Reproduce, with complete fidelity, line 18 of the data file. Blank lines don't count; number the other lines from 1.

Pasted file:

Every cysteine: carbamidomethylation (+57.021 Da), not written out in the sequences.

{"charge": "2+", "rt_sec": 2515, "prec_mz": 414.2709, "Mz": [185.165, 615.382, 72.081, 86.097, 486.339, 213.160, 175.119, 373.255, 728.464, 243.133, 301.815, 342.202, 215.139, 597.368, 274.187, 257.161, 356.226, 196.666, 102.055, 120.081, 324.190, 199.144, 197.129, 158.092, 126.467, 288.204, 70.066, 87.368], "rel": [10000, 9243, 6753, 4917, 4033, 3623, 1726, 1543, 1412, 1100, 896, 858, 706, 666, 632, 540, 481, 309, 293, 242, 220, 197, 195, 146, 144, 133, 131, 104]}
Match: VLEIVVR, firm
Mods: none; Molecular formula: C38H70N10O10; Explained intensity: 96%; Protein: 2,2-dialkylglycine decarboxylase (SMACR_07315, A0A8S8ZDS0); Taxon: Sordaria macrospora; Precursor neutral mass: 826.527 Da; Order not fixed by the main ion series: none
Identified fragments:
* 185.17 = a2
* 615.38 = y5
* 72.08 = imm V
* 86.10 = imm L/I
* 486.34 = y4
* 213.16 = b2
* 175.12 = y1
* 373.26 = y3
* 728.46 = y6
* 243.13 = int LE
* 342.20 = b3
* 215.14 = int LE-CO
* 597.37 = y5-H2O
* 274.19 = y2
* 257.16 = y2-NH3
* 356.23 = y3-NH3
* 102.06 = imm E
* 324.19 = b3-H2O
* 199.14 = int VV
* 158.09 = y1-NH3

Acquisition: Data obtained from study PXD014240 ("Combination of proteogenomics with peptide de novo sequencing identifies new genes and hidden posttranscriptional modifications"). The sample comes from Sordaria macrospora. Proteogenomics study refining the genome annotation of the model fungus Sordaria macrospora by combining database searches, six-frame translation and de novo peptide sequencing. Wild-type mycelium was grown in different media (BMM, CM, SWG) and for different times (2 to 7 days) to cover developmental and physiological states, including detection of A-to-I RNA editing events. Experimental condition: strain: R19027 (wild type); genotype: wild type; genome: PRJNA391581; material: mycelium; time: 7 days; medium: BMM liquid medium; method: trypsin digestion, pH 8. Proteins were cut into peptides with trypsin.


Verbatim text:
* 597.37 = y5-H2O